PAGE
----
This appears to be the only indication that Budget could share the accused's personal information with the police. However, there is no evidence before me that the accused was given a copy of Budget's Privacy Policy, that this paragraph was even brought to his attention or that he ever accessed and read the Privacy Policy. As a result, I cannot conclude that he was aware of this specific paragraph indicating that Budget would share the information from his rental contract with the police in certain circumstances. 33 Since the contract the accused signed does not specifically indicate that Budget may share the information contained therein with the police and there is no evidence that the accused was aware of the Budget Privacy Policy, it is reasonable to infer that the accused did not expect that the personal information he provided to rent the Cobalt would be provided to anyone. 34 While I am satisfied that the accused had a subjective expectation of privacy in this information, I am not satisfied that it was objectively reasonable. The information was in the hands of a third party, Phelps Leasing Ltd. There was no intrusion onto the accused's property or into his home or possessions to get it. Nor did the police have to violate his bodily integrity to obtain it. The information was kept at the corporate head office of Phelps Leasing in Richmond, British Columbia. This is where they kept all of their rental contracts in relation to the different Budget Rent-a-Car outlets they ran. The police simply contacted Phelps Leasing's head office, explained that they wanted the information as a result of a drug investigation and Phelps Leasing provided them the information. 35 The accused did not throw this information away or relinquish his right to it by providing it to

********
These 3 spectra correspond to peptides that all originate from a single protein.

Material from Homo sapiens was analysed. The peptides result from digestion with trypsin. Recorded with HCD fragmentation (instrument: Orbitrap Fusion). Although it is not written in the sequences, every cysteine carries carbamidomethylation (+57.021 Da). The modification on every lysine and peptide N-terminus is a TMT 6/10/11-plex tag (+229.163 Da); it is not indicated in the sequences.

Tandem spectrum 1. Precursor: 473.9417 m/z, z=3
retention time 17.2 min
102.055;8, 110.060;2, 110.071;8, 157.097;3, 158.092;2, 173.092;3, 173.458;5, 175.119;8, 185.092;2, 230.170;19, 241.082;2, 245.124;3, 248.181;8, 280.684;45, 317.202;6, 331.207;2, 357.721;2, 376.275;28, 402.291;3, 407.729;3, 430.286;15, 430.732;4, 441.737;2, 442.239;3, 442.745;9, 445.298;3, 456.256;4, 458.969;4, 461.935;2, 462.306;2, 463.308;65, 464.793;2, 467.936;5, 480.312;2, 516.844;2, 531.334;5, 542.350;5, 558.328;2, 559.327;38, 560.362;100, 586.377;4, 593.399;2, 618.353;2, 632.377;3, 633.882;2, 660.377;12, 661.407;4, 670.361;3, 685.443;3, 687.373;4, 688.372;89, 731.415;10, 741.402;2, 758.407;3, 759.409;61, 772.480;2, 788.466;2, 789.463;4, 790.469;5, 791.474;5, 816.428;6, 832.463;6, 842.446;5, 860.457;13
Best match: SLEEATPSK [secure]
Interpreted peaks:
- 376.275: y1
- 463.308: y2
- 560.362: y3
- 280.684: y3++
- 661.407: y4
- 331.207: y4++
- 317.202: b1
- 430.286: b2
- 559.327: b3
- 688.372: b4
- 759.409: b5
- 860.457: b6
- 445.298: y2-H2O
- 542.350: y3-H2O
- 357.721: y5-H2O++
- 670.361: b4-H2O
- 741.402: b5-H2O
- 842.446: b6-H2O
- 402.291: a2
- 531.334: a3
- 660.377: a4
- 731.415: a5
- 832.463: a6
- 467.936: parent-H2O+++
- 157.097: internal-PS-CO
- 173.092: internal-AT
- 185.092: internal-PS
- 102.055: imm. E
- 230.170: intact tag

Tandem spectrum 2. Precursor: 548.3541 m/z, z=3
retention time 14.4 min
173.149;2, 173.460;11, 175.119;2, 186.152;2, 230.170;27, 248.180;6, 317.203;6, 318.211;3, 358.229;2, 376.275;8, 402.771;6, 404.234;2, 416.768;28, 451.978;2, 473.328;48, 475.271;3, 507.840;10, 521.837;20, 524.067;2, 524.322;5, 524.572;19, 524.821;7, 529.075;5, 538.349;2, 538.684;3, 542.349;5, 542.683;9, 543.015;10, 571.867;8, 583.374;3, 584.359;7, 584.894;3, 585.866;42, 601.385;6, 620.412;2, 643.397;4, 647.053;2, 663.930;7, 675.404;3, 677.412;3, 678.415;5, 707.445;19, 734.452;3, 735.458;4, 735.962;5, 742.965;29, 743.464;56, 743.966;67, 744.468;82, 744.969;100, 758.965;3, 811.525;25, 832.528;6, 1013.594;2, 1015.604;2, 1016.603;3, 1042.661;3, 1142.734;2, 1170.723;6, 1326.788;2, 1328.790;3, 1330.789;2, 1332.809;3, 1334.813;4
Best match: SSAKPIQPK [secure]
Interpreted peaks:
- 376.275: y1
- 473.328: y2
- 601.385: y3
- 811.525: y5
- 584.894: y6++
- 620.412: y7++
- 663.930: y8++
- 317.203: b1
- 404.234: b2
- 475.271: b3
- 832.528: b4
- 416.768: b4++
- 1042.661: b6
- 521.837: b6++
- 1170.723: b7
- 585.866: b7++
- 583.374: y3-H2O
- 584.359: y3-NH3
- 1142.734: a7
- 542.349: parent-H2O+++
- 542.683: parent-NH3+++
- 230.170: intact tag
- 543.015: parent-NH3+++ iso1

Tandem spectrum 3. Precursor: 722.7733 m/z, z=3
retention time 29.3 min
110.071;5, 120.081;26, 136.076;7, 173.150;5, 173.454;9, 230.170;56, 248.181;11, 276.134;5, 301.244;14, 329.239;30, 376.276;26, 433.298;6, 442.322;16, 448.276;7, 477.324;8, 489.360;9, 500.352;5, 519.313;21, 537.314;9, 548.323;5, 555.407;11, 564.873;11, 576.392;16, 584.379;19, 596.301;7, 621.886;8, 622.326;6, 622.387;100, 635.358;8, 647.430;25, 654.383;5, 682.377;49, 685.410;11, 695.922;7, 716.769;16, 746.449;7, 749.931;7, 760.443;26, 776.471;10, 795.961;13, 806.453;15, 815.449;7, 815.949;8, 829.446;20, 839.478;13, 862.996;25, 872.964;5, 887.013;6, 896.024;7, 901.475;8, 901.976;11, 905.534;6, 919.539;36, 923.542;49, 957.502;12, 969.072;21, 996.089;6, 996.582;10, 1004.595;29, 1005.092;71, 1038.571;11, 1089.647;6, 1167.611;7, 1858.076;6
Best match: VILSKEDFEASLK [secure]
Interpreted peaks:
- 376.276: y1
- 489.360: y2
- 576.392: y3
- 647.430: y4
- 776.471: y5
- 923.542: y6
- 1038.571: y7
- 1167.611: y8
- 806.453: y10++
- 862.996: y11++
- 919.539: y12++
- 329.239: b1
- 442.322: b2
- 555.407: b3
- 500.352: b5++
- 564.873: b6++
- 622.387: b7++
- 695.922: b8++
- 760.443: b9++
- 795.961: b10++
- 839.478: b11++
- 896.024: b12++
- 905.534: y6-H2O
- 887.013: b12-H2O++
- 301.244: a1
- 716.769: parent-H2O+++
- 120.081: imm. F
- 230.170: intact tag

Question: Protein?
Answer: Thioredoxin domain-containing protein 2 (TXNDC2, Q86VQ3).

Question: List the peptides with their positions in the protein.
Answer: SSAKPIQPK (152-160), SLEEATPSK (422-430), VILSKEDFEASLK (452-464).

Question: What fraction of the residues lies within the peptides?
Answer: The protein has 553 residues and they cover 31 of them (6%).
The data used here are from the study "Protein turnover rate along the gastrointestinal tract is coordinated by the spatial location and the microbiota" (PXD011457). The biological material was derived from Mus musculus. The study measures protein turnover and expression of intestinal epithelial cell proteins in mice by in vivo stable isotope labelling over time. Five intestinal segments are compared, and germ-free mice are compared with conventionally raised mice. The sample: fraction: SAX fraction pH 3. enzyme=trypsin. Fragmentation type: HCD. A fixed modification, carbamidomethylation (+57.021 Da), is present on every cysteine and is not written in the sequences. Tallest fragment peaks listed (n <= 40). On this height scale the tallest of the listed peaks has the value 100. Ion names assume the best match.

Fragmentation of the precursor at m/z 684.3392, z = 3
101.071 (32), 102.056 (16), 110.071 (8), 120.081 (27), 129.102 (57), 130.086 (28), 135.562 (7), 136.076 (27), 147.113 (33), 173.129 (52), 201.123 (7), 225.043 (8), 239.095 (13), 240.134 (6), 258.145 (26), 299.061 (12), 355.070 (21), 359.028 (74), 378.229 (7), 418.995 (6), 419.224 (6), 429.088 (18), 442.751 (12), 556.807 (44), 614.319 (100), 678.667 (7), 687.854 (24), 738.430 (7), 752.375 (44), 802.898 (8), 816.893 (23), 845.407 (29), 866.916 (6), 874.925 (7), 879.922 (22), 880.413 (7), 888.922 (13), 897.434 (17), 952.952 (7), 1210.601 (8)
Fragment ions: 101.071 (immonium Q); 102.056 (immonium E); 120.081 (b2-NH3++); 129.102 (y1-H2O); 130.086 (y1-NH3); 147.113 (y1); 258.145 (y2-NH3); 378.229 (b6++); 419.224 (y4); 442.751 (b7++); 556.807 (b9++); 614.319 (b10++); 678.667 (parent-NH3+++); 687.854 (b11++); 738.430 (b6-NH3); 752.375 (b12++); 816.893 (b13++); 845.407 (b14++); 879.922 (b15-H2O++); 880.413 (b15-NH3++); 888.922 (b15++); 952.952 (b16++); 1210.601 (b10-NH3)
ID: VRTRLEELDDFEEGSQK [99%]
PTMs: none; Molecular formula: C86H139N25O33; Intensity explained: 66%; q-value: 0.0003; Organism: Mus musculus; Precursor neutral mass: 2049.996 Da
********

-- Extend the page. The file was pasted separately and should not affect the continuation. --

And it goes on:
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Phelps Leasing. He gave it to them because without doing so, he would not have been able to rent a vehicle from them (or from any other rental car company for that matter). 36 Mr. Chang, the business manager for Phelps Leasing, said that they did not make this information to the ordinary public. However, according to their rental contract and Budget's Privacy Policy, Phelps Leasing may make the information available to a select group of organizations for the reasons set forth therein. 37 Looking at the contract between the accused and Phelps Leasing, it is clear that the accused did sign it in a number of places. There is no direct testimony that the numerous signatures on the contract are his, but the contract is in the accused's name and a copy of the picture driver's license of the accused is attached to the contract. Not only is the signature on the attached copy of the driver's license the same as the signature on the contract, but the Budget employee dealing with the accused would have compared the picture on the driver's license to the person standing before him or her attempting to rent a vehicle. Had the picture not matched the person standing there, I am sure that they would not have agreed to the rental. 38 Specifically, the accused signed off on a paragraph at the bottom of the contract that stated: I have read and agreed to both sides of this agreement . ... By signing off on this paragraph, the accused was agreeing to the line in the "Privacy Statement" of the contract that he agreed to be "bound by your Privacy Policy available from you". If the accused did not receive a copy of the Privacy Policy, he should have asked for it. A reasonably prudent person would have asked for a copy of the policy to see what else they were agreeing to be bound by. Either the accused read the Privacy Policy or he did not, but should have. Irrespective of that, by signing the contract he agreed that the personal information he provided to rent the Cobalt could be disclosed to any of the organizations listed in the Privacy Policy including the police. 39 Defence counsel argued that despite what it said in the contract the accused signed and in the Budget Privacy Policy, Phelps Leasing was subject to the Personal Information Protection and Electronic Document Act (PIPEDA). The information the accused provided to Budget was personal information as defined in PIPEDA and as such, the Act created a reasonable expectation of privacy in it. In their view, the police induced Phelps Leasing to breach the accused's rights under the Act. In reaching this conclusion, they rely heavily on the decision R. v. Kwok, [2008] O.J. No. 2414 (Ont. Ct. of Justice). 40 In the Kwokcase, the accused was charged with distribution and possession of child pornography. A police officer monitoring the Internet engaged in a chat room discussion with the accused in which the latter raised the prospect of trading child pornography. The officer determined that the accused was a Rogers Internet customer. He subsequently requested subscriber information from Rogers Cable under the authority of PIPEDA. The cable company responded providing the officer with the name and address of the subscriber.